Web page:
Friction, or, Why AI Will Not Replace White-Collar Jobs
Thinking about AI adoption through the lens of Clausewitz’s concept of friction.
“Everything is very simple in War, but the simplest thing is difficult,” wrote Carl von Clausewitz in his seminal treatise On War.1 He used the concept of friction as a metaphor to describe how a series of small problems can add up to significantly delay and interfere with the execution of a general’s plans.
He illustrates this with an example of a traveller riding on post-horses.2 Judging by the distance he has to travel, he expects to make it to his destination by the end of the day, but, upon arriving at the next inn, he finds that they have no horses for hire, or ones that are already tired. He then runs into some bad roads, or difficult terrain, or bad weather, and so on, all of which add up to delay his journey. “So in War, through the influence of an infinity of petty circumstances, which cannot properly be described on paper, things disappoint us, and we fall short of the mark.”
Friction creates the gap between expectation and reality. A general can never predict the outcome of his actions with certainty because everything in war is “brought into contact with chance.” A fog might hide the enemy, heavy rainfall might prevent reinforcements from arriving on time, cavalry might get mired in mud, and so on. No matter how much time a general spends planning, he can never account for the delays and setbacks caused by friction.
The excitement generated by new AI models is leading pundits to speculate about these models taking over white-collar jobs. The idea is that, just as mechanical automation has replaced certain manual-labor jobs, AI will now replace many administrative and even creative jobs. The flaw in this line of thinking, however, is that it assumes a world without friction.
The new AI models are good at performing tasks, but not doing jobs.3 The distinction is crucial. A task is a defined unit of work, while a job is a system of processes. For example, right now AI can summarize a lengthy text or generate an image based on a prompt, but it does not do all of the other work that makes its outputs useful—i.e. where is this summary or image going to be used, what will it be used for and how? Using the output of a task to achieve an actual goal requires human input. Can AI be trained to do this? Maybe. But this other work involves two types of friction that will make it very difficult in the context of business.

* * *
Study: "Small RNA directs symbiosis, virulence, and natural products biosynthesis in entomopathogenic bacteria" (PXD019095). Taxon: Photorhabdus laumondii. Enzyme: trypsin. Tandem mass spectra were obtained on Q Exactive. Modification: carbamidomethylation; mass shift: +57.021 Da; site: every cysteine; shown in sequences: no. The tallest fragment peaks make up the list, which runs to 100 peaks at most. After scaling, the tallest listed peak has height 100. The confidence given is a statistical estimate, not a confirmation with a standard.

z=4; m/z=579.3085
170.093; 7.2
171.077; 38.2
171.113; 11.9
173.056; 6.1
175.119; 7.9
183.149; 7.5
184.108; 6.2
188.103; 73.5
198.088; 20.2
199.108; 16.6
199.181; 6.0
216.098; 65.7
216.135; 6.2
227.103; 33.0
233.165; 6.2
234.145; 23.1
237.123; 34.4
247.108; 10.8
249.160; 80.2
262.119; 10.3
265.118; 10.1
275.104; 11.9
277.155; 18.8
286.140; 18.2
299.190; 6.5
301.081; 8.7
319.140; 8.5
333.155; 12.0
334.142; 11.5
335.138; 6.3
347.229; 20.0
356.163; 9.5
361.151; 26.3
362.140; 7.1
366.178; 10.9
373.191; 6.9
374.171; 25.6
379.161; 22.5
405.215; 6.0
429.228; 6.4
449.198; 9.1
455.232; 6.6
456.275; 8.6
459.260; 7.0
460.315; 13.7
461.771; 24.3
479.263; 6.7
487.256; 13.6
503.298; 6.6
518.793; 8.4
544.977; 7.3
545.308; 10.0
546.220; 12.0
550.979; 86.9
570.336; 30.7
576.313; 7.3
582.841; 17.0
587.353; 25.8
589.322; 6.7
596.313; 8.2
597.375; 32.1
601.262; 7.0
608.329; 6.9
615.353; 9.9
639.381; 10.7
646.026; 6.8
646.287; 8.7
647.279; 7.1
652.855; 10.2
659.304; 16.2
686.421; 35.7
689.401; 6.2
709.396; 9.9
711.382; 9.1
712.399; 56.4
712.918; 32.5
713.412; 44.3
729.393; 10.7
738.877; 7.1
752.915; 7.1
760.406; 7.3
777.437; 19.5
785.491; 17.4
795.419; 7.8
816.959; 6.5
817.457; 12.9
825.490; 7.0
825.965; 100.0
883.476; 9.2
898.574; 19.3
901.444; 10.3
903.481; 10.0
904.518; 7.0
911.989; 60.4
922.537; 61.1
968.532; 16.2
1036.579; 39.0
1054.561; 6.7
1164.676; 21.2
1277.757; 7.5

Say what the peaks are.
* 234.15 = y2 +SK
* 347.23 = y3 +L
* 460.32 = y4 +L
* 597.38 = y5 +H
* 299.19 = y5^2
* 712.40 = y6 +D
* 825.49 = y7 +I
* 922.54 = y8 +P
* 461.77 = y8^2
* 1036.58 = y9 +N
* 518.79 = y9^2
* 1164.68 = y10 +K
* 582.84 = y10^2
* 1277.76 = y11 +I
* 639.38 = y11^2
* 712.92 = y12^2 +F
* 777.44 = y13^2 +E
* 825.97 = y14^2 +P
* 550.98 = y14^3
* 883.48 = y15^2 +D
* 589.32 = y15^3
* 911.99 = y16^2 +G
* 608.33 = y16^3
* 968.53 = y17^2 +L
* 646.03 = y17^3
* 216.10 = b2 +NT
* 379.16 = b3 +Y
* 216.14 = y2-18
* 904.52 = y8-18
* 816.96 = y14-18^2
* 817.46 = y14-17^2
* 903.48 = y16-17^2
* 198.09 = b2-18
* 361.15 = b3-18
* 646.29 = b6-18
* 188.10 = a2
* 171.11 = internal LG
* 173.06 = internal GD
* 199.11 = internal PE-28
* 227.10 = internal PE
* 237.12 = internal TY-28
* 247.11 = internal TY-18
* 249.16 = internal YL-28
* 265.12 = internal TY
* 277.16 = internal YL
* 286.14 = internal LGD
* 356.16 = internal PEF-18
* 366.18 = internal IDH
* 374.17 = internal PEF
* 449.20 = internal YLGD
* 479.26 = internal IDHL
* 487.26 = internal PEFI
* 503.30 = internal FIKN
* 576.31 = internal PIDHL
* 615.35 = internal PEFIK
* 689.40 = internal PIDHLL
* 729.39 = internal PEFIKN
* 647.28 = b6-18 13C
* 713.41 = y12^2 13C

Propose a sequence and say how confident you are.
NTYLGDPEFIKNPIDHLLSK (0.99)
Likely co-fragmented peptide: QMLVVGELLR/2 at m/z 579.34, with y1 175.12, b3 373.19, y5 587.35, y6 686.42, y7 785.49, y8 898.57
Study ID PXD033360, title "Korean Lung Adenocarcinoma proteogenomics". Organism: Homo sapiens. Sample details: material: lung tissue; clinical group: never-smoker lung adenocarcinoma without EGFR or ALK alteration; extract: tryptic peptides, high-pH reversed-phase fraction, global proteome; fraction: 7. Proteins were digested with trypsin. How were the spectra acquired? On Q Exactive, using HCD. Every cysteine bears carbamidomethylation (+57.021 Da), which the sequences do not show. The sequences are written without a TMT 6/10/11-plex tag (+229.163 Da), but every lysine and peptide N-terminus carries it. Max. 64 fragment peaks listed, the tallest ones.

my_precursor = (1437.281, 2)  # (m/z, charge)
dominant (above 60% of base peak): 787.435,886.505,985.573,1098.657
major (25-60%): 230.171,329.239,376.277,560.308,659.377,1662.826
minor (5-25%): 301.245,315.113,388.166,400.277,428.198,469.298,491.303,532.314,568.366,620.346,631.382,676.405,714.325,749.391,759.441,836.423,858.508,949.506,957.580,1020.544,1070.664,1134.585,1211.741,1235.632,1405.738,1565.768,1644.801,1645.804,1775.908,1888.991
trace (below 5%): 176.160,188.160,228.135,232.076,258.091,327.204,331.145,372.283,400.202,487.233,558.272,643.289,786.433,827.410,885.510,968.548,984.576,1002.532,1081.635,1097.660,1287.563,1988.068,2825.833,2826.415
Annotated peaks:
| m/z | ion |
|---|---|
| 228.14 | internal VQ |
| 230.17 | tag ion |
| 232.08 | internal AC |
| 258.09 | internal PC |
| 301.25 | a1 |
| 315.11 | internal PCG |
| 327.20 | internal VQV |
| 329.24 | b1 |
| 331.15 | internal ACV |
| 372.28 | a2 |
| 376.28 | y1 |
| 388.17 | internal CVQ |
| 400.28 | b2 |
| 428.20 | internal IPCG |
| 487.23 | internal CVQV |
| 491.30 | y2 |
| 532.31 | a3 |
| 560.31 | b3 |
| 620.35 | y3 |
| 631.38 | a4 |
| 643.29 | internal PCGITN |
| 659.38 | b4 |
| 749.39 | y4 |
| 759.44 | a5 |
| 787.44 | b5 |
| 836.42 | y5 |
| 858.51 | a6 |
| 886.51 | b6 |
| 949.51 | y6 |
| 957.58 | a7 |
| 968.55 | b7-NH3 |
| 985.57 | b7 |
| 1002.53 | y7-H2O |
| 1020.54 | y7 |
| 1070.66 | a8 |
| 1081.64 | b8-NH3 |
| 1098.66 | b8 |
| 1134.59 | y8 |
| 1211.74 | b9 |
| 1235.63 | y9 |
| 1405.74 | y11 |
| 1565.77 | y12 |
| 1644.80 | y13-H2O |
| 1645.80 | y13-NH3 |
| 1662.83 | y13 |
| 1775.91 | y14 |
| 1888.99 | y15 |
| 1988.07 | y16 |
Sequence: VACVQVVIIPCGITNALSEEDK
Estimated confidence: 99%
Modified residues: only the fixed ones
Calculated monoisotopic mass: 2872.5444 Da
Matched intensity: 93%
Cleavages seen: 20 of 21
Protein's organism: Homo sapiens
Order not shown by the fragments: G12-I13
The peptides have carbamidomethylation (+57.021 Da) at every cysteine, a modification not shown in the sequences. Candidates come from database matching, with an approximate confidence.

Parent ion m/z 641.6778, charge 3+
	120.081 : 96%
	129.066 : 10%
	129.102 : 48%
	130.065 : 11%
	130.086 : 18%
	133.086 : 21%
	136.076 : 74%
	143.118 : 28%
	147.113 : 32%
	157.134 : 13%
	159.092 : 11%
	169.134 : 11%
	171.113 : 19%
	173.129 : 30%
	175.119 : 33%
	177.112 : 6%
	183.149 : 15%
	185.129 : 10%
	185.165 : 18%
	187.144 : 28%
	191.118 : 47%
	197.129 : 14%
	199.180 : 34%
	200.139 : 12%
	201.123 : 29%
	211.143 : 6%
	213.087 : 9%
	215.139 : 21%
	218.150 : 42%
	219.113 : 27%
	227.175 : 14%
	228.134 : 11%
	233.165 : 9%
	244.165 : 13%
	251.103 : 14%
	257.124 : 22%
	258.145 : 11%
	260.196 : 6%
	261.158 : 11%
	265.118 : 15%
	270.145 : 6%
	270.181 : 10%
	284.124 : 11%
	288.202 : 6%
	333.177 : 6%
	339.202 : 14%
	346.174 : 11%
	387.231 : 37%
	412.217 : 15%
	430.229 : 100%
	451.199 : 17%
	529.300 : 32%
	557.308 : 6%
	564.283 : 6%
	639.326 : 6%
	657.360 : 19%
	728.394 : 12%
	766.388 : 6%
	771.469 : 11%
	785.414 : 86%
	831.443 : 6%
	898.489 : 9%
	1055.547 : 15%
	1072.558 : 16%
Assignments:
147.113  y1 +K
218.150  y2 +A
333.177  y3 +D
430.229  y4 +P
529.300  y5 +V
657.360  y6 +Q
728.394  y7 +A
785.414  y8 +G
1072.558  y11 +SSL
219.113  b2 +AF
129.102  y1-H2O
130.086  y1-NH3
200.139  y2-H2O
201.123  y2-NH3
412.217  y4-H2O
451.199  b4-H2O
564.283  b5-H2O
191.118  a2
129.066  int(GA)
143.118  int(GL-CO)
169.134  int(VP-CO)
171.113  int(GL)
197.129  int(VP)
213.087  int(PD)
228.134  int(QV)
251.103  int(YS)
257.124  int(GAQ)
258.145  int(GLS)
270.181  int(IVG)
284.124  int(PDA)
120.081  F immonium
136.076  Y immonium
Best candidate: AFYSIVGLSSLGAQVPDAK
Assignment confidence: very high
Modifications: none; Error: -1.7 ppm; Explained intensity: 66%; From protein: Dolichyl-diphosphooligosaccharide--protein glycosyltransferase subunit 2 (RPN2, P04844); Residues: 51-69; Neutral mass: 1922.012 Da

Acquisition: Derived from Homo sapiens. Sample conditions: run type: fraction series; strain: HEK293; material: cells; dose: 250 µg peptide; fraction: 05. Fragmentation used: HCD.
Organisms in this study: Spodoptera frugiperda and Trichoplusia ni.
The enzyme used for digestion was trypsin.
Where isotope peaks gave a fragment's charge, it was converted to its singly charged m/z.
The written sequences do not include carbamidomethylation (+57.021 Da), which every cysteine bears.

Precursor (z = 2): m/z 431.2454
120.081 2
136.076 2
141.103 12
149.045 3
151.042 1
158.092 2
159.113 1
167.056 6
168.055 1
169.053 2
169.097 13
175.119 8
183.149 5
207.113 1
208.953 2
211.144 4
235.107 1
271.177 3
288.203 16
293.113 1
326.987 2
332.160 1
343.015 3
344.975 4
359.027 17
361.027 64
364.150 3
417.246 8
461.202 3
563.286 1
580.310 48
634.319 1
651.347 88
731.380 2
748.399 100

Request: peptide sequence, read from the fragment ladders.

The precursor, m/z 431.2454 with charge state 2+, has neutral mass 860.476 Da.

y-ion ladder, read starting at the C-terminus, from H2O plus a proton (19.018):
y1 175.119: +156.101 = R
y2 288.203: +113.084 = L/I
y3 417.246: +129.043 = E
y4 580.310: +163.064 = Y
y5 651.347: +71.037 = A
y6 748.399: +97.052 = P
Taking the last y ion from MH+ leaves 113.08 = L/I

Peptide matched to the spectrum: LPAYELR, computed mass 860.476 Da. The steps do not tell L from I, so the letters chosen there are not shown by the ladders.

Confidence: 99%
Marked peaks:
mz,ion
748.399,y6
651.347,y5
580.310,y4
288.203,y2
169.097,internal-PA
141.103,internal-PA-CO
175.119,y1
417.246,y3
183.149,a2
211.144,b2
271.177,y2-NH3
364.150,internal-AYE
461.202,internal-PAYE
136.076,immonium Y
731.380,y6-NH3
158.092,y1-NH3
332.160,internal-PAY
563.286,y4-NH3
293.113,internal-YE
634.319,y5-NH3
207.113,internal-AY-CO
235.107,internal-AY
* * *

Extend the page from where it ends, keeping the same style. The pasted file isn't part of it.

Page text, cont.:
The first is that your typical corporate infrastructure is not a neat, perfectly structured machine, but rather a mass of cumbersome enterprise systems and spreadsheets, cobbled together over many years by different people at different stages of an organization’s life. Human employees are the glue keeping it all together. The reason why these systems are old and cumbersome is that it is often cheaper to hire people to deal with their quirks than to pay significantly more to update them. And because people are used in place of software as the interface between a medley of spreadsheets and enterprise systems, getting the AI to access the data trapped within will prove difficult.
The second type of friction is simply the fact that a lot of administrative work involves dealing with exceptions. What makes human employees especially valuable is their initiative and judgement, which allows them work around a system when it breaks down. For AI to be able to replace human workers, it would have to be able to not only recognize exceptions and mistakes, but also to fix them. It would have to work so well that it would no longer need constant supervision.
Certain fields with clearly defined deliverables—i.e. tasks rather than jobs—such as illustration, will be and are already being disrupted. But more generally, rather than replacing jobs, AI will most likely manifest in a series of tools to help solve specific problems. And these tools will still need people to operate them.
Carl von Clausewitz, On War (Book 1, ch. 7)
Post-horses were horses kept at inns along post routes for use by post riders, or hired out to travelers. This allowed for tired horses to be changed for fresh ones at the next inn, increasing the distance one could travel in a day.
This distinction has similar implications for manual labor. A factory worker on a conveyor belt is typically performing a task, which can be mechanized, while someone like a plumber is doing a job, which cannot be (at least not in the near future).